Year on year we hear the arguments as GCSE and A-level results come out. Standards have gone up, standards have gone down, too many people are getting top grades. At exam boards within Higher Education we worry if results in one module are out of kilter with the rest. At the institution that I’ve just left we even used a tool that showed this. We worry too, if the standard deviation changes over the years or is vastly different from the average standard deviation for a cohort.
A driving test is generally criterion-referenced. Certainly at least the theory part is. You have to have a very high score to pass. Even in the practical test, there is a recognised minimum performance required. After all, one is about to let you out with a powerful killing machine. The good driving instructor will work out what you need to know and which skills you need to acquire and how to teach you all of that. If that instructor improves her own teaching skills then she should have lots of students who pass.
Yet there is still often a feeling that the examiners want to pass a certain number a day and any more or fewer than the average would be queried.
The old O-level and A-level were norm-related. This means that a certain percentage of students were going to get each grade. This could have the distinct disadvantage that if you were in a “good” cohort, then the bar was raised.
Why we shouldn’t worry about GCSEs
When they were first introduced in the 1986 the big news was that they were supposed to be criterion-referenced. We were supposed to work out what needed to be learnt – and this was not just knowledge but skills as well- and then work out how best to teach it. There was a possibility, then, of standards rising year on year. Yet when this does happen, it is regarded with suspicion.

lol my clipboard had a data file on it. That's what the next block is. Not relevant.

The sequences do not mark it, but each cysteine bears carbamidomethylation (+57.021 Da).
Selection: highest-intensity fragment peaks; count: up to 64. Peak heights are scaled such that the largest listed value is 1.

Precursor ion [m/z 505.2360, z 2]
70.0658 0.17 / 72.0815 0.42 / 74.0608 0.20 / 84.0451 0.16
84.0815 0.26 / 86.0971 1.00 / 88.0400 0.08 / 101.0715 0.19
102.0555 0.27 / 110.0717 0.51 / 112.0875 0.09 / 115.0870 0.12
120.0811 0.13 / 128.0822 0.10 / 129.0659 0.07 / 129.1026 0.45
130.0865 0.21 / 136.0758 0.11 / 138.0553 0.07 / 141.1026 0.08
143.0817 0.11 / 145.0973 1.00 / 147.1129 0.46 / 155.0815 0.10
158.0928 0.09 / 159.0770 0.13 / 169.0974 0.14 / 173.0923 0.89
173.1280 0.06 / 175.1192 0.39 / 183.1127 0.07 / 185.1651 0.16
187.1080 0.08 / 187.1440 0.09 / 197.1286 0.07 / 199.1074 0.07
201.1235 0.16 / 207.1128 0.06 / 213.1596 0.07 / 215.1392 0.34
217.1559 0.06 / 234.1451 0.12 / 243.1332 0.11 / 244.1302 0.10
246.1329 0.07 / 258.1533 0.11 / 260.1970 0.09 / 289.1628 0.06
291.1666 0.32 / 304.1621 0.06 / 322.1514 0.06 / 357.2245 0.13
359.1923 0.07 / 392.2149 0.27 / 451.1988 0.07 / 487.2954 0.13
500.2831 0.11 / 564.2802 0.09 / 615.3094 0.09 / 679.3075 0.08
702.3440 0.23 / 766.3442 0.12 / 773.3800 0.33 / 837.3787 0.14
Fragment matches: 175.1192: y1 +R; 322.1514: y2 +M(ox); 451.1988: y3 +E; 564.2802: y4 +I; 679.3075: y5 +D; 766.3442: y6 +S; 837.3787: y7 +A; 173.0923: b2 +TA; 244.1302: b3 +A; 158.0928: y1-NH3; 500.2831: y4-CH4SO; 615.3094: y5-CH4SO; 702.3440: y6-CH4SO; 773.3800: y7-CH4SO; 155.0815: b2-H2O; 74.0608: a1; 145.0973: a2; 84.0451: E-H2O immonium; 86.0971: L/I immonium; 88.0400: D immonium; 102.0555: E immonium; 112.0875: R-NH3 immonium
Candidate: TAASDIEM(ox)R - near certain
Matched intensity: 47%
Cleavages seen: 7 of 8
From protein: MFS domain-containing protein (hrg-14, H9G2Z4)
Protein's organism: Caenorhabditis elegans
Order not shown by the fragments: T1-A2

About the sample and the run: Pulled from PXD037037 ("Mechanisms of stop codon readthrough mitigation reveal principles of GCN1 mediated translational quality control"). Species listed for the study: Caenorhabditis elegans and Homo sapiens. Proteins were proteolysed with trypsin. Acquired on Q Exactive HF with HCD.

My two concrete examples
For much of my time at the University of Salford I taught two specialist courses: Introduction to Children’s Literature, and Writing Novels for Young People. My research has constantly fed into those modules so that at the end of nine years I was teaching a much more complex and demanding courses. However, my teaching skills also improved (about time too, after 42 years!) so despite the courses in effect getting harder results were also getting slightly better. Certainly, the collective knowledge and skill competency were increasing.
Perhaps we need both?
Criterion-referencing helps us to really define what is needed. Norm-referencing helps us to control and investigate. However, if we get a low standard deviation, or all students obtaining 60+, we shouldn’t just assume that the course was too easy or assignments too leniently marked. We should scrutinize the course and the outcomes carefully.